Purpose: To characterize the pharmacogenomic response of low-dose haloperidol for delirium treatment in critically ill adults. Materials and methods: Single-center, pilot study of a convenience sample of ICU adults with delirium treated with low-dose IV haloperidol. Patients were evaluated for delirium with the ICDSC every 8 h. Serum haloperidol concentrations were collected on ICU days 2–6, CYP2D6 and CYP3A4 genotypes were characterized and patients were categorized as extensive (EM), intermediate (IM) or poor metabolizers (PM). Results: The 22 patients (median age 67 [IQR 48,77] years; median APACHE III 81[IQR 54,181]; CYP2D6 [EM = 12, IM = 7, PM = 3], CYP3A [EM = 18, IM = 4]) received a median [IQR] daily haloperidol dose of 3.0 [2.4, 4.5] mg. After adjusting for age, SOFA, and ICU day, neither an association between CYP2D6 (IM p = .67/PM p = .25) or CYP3A4 (IM p = .44) metabolizer status and serum haloperidol concentrations was found. After adjusting for age, SOFA, and ICU day, neither an association between daily haloperidol dose (p = .77) or ICDSC score (p = .13) and serum haloperidol concentrations was found. No patient experienced QTc interval prolongation (≥500 ms). Conclusions: This pilot study, the first to evaluate the pharmacogenomic response of low-dose haloperidol when used to treat delirium in the ICU, suggests CYP2D6/CYP3A4 metabolizer status does not affect the serum haloperidol concentrations.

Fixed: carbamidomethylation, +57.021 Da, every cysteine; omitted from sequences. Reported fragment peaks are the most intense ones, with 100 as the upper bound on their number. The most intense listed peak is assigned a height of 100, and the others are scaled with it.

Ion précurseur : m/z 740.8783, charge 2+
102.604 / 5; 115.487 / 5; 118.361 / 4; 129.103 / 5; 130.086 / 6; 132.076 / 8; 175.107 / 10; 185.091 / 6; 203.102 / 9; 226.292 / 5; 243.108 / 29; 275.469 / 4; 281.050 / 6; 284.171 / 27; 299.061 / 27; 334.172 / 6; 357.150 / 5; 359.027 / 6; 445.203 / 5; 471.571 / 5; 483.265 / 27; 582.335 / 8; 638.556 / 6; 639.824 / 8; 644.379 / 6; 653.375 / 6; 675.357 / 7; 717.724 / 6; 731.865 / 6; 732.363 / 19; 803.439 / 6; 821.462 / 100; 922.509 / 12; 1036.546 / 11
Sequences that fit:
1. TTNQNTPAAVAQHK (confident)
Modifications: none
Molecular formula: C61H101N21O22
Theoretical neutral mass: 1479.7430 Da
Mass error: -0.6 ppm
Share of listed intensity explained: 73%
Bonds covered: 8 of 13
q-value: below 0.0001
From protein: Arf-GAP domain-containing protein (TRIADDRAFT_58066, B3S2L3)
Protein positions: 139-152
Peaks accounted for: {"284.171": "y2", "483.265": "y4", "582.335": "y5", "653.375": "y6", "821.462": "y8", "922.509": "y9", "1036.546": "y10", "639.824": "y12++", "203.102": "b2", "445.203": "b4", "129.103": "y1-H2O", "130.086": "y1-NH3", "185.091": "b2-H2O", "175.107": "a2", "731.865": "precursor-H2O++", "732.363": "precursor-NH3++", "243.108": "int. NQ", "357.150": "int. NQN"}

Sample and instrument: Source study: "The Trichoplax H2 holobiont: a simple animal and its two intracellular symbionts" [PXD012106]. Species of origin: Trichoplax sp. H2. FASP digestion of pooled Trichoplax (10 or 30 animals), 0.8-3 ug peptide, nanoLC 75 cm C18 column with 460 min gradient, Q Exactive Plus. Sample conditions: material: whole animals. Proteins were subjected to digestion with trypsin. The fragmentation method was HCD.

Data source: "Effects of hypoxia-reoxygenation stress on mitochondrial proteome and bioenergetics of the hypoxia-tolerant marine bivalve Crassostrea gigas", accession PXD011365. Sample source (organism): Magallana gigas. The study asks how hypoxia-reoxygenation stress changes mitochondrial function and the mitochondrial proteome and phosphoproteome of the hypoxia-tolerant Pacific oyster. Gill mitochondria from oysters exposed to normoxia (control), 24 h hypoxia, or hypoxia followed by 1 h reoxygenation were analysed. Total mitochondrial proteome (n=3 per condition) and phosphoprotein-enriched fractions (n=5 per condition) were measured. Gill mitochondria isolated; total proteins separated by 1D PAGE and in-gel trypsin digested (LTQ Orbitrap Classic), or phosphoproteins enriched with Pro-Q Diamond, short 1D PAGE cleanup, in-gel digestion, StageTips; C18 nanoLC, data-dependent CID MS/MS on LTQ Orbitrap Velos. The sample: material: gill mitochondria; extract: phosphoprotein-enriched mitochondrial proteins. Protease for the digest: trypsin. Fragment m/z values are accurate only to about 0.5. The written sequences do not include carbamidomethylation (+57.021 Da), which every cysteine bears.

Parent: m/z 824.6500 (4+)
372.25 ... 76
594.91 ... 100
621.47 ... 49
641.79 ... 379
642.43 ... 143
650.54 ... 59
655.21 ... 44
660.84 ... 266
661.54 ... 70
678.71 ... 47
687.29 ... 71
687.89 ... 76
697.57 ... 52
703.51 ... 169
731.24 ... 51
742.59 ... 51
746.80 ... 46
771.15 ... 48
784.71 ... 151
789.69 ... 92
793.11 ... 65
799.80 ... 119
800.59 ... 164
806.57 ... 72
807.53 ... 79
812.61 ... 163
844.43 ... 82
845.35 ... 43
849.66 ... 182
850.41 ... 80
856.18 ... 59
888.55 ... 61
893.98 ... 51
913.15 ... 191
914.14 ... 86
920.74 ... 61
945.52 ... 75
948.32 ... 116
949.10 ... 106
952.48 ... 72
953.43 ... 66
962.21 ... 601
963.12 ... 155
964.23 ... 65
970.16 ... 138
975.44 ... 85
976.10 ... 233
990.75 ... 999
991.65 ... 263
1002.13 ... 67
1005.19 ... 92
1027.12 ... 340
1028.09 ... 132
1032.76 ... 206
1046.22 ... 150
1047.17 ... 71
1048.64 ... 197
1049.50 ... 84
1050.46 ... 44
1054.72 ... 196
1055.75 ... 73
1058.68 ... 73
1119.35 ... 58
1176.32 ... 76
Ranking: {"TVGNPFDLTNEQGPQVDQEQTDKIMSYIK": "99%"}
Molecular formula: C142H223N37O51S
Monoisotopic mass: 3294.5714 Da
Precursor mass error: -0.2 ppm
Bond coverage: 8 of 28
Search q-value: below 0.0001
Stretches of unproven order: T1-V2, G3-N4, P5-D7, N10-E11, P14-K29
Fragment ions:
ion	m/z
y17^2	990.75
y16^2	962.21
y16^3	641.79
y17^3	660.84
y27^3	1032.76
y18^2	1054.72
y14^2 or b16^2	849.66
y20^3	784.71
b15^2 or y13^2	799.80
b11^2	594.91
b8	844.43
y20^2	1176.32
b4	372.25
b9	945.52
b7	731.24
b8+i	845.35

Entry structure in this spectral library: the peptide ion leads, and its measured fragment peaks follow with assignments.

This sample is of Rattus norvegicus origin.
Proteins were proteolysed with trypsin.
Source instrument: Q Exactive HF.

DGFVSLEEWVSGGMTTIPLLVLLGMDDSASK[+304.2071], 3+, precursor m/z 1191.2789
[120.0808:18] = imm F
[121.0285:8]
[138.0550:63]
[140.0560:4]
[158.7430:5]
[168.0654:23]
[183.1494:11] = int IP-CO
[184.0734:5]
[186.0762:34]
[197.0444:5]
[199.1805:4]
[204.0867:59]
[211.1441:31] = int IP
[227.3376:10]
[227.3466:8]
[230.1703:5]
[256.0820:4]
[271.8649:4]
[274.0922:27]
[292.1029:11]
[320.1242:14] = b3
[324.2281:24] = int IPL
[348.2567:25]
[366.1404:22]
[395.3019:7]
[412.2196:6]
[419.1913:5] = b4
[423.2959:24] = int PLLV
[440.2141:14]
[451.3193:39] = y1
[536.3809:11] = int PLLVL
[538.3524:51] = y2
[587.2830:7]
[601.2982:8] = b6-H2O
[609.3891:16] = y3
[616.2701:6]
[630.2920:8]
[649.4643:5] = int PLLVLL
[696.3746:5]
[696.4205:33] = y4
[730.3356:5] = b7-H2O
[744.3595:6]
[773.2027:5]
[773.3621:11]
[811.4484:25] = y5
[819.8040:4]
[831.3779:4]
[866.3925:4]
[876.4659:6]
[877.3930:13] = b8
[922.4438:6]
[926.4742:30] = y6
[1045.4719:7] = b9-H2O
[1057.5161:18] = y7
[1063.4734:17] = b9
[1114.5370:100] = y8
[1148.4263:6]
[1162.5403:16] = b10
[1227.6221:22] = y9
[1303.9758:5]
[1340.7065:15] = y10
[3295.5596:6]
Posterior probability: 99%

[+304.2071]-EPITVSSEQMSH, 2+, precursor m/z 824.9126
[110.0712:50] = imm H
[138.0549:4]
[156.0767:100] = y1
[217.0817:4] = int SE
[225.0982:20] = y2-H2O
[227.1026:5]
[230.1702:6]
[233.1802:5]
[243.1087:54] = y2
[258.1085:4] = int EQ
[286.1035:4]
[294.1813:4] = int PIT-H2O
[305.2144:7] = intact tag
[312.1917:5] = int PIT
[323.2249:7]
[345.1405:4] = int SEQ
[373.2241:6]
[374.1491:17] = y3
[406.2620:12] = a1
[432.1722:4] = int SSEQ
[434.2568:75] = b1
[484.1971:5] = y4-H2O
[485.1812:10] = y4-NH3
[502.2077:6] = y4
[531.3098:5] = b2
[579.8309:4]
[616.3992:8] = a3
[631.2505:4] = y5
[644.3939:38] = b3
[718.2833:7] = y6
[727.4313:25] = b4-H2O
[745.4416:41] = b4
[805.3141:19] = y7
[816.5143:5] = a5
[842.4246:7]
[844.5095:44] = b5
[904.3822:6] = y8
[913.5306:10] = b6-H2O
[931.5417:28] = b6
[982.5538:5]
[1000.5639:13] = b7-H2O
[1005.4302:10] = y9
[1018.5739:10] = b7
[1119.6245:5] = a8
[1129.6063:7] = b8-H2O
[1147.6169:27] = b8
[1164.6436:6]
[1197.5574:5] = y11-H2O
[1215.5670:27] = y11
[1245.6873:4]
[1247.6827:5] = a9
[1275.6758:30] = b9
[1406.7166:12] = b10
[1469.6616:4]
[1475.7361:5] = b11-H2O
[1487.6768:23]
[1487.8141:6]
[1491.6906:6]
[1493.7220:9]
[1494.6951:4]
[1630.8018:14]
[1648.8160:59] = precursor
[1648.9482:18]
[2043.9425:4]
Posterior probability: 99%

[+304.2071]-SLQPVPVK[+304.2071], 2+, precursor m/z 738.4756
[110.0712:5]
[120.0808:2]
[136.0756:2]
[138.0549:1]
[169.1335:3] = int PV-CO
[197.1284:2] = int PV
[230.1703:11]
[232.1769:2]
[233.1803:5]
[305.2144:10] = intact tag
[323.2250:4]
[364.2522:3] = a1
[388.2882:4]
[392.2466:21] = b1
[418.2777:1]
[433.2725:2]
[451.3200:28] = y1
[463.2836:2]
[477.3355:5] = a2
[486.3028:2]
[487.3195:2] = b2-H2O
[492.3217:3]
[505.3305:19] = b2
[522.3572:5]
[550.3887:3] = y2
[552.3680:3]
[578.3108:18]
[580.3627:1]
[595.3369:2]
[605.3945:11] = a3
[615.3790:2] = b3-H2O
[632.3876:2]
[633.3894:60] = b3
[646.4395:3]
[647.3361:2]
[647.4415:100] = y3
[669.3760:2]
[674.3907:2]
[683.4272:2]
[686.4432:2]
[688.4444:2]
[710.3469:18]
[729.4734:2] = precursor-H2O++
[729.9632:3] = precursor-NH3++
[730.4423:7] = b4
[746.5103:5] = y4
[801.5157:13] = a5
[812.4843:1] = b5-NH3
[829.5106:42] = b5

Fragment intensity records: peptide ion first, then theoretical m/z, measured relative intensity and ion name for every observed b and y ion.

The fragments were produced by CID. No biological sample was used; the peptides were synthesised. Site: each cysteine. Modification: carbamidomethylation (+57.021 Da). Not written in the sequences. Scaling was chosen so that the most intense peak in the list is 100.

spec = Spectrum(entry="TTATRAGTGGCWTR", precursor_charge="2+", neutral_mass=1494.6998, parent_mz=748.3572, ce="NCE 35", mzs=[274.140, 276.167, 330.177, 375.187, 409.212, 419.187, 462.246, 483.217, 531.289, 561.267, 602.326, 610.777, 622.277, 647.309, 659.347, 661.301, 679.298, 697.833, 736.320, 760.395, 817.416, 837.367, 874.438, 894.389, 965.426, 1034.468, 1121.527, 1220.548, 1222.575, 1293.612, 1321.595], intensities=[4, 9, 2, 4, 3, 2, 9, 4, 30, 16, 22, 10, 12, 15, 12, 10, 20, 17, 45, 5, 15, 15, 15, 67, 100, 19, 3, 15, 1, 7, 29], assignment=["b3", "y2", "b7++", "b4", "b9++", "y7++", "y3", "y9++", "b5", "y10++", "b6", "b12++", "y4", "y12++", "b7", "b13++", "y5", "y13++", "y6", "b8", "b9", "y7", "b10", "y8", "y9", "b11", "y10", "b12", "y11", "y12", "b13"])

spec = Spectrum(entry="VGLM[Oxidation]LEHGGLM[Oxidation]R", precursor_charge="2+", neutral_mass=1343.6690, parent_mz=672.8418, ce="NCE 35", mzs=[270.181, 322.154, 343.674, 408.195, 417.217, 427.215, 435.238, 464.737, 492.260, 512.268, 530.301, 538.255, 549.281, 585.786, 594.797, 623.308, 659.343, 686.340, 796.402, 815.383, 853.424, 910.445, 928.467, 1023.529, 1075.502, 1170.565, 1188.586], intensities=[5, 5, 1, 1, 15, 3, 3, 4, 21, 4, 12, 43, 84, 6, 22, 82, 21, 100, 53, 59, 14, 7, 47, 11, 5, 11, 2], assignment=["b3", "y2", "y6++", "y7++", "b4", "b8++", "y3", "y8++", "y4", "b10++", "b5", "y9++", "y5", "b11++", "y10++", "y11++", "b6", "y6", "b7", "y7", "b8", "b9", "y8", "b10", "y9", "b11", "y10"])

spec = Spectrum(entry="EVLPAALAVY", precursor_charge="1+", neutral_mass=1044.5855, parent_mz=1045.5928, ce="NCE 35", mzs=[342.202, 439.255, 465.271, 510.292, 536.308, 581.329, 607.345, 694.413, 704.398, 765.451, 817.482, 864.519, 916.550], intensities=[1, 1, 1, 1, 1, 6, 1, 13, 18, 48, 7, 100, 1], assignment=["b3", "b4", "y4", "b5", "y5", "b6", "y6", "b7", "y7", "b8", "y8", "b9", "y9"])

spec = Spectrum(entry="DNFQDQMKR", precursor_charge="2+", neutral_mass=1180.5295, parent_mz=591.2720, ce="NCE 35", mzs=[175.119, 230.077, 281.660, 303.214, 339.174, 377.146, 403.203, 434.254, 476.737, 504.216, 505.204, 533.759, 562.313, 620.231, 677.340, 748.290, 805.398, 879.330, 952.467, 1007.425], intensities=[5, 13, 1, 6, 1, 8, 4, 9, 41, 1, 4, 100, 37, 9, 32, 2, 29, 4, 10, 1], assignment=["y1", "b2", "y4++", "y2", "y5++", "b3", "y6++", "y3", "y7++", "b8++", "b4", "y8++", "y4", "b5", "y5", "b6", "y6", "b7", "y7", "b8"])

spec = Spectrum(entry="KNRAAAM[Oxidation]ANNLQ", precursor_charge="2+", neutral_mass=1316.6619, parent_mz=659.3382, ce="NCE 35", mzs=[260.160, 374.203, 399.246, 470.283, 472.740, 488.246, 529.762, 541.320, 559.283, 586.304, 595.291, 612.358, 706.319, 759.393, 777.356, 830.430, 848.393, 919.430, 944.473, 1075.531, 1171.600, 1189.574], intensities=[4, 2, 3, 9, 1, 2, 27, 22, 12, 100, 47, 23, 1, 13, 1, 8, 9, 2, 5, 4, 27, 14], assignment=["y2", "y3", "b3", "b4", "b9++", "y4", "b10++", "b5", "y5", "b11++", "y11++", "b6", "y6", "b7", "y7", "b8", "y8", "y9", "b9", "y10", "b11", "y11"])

Delirium, Haloperidol, Intensive care, Pharmacodynamics, Pharmacogenetics, Pharmacokinetics
dx.doi.org/10.1016/j.jcrc.2020.03.001, hdl.handle.net/1765/125718
Journal of Critical Care: improving patient care by integrating critical care systems knowledge into practice behavior
Department of Intensive Care

Trogrlić, Z, van der Jagt, M, Osse, R.J, Devlin, J.W. (John W.), Nieboer, D, Koch, B.C.P, … Hunfeld, N.G.M. (2020). Pharmacogenomic response of low dose haloperidol in critically ill adults with delirium. Journal of Critical Care: improving patient care by integrating critical care systems knowledge into practice behavior, 57, 203–207. doi:10.1016/j.jcrc.2020.03.001